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Old 05-01-2019, 08:07   #16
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Re: Dinghy theft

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"10 & 15 hp outboards are often desirable to others in poor countries".

So, they are not stealing in rich countries. Next time try British muddy damp marinas, let alone rivers, creeks etc., they will steal your arm let alone dingy if they have chance or no one watching.

Few years ago when I was cruising around Croatian Istria peninsula there were dinghies and outboards theft and guess what, they caugth 3 Britons and 2 Italians.

Ö.or we can start with "rich" tourists making FAKE sickness bug claims about hotels and restaurants all over Mediterranean.
Yep. I have a friend who said, in all innocence, "I was talking to a guy on the dock and told him I needed a cheap outboard. 10 minutes later he came along with a really nice one for only $400!"

This was near New York City. Sigh.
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Old 05-01-2019, 13:40   #17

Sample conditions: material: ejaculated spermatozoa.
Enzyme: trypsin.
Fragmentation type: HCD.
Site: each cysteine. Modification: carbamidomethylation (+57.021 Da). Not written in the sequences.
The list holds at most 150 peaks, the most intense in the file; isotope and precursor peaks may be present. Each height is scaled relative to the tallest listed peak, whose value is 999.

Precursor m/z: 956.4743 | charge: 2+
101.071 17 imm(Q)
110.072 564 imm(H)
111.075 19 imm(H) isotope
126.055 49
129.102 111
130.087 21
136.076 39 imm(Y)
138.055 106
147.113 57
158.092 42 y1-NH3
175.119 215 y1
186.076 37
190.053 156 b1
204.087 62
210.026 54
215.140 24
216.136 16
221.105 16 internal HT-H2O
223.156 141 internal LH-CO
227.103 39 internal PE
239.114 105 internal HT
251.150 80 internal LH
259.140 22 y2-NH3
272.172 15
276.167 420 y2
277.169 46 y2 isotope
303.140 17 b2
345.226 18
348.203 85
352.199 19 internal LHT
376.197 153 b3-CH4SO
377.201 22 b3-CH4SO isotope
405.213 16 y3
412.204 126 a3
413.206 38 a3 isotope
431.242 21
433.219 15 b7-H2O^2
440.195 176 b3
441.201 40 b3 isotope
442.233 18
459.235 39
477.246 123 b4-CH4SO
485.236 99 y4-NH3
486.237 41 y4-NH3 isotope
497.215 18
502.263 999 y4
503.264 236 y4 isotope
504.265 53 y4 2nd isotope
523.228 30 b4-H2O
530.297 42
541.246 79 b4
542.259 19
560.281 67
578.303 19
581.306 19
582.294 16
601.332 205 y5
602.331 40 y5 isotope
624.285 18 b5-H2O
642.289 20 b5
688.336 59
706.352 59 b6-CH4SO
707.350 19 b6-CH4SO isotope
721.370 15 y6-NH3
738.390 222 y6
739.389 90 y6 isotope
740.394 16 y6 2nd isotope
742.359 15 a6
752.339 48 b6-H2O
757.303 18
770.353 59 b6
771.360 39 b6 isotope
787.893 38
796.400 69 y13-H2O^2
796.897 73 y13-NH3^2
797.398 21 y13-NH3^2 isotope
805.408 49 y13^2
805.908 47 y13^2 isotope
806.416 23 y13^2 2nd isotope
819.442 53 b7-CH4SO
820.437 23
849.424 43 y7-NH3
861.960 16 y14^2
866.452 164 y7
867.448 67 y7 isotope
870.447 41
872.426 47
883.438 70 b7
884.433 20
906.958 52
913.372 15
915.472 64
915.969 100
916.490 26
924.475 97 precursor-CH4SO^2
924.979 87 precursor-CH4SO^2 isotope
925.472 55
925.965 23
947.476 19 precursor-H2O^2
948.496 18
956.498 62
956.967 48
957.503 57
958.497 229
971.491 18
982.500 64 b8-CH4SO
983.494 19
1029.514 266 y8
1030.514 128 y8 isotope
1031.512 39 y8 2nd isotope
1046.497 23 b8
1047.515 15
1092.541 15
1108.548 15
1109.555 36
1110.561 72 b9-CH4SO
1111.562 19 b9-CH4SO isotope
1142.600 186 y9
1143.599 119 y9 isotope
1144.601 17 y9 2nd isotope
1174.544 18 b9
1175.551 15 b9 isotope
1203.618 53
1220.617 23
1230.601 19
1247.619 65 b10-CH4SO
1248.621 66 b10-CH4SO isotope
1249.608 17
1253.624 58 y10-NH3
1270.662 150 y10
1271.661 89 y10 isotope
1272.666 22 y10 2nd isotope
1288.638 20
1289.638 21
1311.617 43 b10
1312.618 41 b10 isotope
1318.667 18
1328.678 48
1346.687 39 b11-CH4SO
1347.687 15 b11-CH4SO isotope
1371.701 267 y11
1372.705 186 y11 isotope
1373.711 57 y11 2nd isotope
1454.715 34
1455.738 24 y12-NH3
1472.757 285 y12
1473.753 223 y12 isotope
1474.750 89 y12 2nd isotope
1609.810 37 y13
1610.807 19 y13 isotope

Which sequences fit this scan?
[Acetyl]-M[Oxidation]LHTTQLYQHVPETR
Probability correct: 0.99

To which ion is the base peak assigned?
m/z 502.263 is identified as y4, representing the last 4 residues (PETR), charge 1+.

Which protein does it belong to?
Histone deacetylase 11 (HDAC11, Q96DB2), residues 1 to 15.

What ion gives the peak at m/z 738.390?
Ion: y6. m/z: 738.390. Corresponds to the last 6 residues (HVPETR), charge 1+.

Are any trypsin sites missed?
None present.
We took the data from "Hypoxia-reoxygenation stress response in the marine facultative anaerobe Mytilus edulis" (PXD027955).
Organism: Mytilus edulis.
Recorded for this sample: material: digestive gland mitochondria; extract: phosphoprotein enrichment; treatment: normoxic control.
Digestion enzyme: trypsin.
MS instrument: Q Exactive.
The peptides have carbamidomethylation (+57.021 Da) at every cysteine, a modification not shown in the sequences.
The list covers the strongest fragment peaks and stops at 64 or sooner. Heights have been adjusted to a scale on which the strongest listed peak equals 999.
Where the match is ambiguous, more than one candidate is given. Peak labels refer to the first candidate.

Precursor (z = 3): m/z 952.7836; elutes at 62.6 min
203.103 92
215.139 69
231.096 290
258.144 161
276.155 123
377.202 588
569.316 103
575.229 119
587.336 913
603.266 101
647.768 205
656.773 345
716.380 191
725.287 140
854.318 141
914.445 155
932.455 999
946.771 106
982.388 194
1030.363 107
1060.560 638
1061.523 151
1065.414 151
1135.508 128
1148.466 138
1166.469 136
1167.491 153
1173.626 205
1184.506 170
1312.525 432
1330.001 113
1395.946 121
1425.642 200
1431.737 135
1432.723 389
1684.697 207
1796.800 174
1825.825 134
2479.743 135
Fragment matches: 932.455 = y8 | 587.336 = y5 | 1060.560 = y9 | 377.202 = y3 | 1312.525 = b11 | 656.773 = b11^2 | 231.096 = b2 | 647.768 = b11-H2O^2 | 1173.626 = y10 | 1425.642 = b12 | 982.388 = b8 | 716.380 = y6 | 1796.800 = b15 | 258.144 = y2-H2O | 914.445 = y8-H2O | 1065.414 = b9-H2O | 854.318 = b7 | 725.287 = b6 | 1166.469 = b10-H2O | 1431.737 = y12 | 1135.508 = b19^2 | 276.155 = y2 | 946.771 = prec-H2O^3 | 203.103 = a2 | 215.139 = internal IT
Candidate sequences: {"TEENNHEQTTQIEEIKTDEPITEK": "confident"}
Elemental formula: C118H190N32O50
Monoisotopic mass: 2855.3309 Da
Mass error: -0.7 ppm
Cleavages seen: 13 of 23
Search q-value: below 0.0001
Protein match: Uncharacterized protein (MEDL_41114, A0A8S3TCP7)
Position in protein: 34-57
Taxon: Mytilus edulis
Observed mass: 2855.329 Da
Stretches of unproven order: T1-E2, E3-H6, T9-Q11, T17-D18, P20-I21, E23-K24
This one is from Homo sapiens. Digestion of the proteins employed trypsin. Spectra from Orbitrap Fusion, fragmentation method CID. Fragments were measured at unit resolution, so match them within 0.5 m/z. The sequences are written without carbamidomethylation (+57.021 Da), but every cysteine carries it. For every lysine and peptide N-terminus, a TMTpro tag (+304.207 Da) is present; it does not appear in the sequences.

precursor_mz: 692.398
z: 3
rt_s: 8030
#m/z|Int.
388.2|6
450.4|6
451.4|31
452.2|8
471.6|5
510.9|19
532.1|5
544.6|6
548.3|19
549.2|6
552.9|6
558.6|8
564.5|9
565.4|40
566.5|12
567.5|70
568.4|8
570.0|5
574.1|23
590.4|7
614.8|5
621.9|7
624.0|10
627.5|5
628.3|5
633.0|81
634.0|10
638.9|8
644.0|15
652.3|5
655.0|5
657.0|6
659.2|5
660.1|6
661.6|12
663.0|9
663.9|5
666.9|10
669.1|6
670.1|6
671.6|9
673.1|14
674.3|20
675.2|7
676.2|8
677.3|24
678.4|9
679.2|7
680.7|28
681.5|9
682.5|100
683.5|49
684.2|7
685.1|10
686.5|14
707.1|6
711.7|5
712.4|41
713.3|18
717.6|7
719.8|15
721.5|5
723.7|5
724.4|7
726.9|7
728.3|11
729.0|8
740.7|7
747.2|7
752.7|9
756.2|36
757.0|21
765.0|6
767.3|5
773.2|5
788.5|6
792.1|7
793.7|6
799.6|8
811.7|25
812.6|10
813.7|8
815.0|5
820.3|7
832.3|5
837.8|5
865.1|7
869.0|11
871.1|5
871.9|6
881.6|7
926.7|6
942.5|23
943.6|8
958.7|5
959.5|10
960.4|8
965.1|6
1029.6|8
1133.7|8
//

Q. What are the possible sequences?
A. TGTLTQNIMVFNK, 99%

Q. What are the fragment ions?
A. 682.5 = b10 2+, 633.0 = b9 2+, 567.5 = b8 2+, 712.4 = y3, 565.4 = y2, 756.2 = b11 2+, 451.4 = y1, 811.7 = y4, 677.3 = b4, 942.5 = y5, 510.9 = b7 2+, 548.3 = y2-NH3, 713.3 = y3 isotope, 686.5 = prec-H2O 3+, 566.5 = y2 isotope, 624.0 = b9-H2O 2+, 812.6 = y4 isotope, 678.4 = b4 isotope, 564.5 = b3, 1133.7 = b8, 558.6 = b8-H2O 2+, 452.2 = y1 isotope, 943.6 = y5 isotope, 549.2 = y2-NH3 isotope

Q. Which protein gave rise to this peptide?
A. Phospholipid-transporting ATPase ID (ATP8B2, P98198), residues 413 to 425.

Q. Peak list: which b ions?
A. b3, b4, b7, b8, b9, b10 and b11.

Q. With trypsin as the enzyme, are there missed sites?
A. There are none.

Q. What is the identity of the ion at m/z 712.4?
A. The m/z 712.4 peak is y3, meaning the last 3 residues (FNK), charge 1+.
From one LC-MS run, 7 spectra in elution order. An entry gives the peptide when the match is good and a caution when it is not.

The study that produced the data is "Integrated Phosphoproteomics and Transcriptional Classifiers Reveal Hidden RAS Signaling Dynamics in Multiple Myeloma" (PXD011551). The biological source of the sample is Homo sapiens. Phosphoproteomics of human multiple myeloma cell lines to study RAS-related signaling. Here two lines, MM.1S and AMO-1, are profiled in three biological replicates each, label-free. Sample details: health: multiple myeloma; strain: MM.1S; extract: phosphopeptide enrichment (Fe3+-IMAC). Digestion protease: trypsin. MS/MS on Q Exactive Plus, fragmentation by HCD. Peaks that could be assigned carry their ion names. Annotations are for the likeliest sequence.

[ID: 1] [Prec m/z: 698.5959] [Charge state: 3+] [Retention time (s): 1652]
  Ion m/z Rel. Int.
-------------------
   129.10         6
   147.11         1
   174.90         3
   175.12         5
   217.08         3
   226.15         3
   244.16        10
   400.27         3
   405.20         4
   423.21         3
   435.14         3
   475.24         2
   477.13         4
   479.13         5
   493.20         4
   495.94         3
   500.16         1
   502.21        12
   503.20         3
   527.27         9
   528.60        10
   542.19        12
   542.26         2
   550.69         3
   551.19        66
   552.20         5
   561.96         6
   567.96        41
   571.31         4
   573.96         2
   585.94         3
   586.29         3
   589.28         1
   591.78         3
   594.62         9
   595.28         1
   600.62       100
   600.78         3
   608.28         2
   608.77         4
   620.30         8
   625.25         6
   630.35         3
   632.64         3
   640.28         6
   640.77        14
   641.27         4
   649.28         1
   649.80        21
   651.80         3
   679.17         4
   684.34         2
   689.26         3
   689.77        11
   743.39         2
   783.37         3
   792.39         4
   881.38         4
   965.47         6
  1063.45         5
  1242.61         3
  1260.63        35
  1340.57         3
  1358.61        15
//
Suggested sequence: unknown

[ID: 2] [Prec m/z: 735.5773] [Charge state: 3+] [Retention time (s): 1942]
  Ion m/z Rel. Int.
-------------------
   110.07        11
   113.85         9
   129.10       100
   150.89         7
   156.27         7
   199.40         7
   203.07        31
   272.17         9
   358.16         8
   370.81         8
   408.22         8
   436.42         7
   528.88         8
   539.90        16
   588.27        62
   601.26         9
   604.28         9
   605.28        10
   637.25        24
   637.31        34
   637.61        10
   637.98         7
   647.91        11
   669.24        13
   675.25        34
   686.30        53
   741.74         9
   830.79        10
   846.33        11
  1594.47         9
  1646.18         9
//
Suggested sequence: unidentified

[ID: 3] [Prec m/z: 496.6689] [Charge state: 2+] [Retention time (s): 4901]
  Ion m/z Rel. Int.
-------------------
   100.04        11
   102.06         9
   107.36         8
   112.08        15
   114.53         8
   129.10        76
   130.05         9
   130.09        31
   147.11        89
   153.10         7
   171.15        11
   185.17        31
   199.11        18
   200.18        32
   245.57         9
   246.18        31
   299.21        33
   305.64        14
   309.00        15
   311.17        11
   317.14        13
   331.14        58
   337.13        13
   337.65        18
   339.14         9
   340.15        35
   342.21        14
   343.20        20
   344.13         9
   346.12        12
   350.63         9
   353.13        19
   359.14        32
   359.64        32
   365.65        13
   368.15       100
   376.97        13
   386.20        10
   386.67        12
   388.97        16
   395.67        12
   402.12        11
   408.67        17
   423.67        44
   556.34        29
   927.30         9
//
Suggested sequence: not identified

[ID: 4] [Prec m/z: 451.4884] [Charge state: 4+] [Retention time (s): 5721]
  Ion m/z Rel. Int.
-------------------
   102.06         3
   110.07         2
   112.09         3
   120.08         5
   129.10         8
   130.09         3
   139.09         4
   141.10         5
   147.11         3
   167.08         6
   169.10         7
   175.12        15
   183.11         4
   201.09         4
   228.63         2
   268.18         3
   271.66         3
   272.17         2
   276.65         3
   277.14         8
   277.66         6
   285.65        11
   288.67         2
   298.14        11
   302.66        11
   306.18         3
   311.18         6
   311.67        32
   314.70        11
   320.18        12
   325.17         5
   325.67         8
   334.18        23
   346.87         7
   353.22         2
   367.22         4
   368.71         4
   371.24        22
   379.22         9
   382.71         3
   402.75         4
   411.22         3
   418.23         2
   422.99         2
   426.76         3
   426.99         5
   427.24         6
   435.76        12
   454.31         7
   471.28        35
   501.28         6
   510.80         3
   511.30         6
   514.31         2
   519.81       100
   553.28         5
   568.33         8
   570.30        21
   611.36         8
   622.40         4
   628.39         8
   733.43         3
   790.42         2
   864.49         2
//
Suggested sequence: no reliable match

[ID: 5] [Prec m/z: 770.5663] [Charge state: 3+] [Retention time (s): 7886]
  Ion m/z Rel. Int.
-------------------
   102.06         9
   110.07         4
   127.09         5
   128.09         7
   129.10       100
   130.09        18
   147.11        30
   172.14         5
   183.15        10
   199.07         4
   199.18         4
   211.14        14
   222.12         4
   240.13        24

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Re: Dinghy theft

It was quite a long time ago, where there was a place in Mexico where the thieves came with chain saws and sawed the motors out of the transoms and absconded with them. We heard the story over and over. Yet, our own experiences in Mexico were that cruisers were having dinghies returned to their boats by honest Mexican fishermen, and one of our good friends who lost his wallet on the ground had the Mexican finder of it go to a whole lot of trouble to find him to return it to him.

There are many reasons people steal, and, as has been made clear, theft may happen in any society. (Sorry about your pram, Pete.)

We had someone come on board our previous boat the night after I broke my ankle (in Brisbane, Oz) who wrestled our outboard into the cockpit prior to trying to leave with it. But, I wasn't sleeping very soundly, and woke Jim who went above decks and asked what (cleaned up version) on earth he thought he was doing. The would be thief ran down the dock, jumped into the water, and swam away, as another guy in the marina had cast off the thief's dinghy. The police said that they see a lot of o/b thefts prior to Christmas.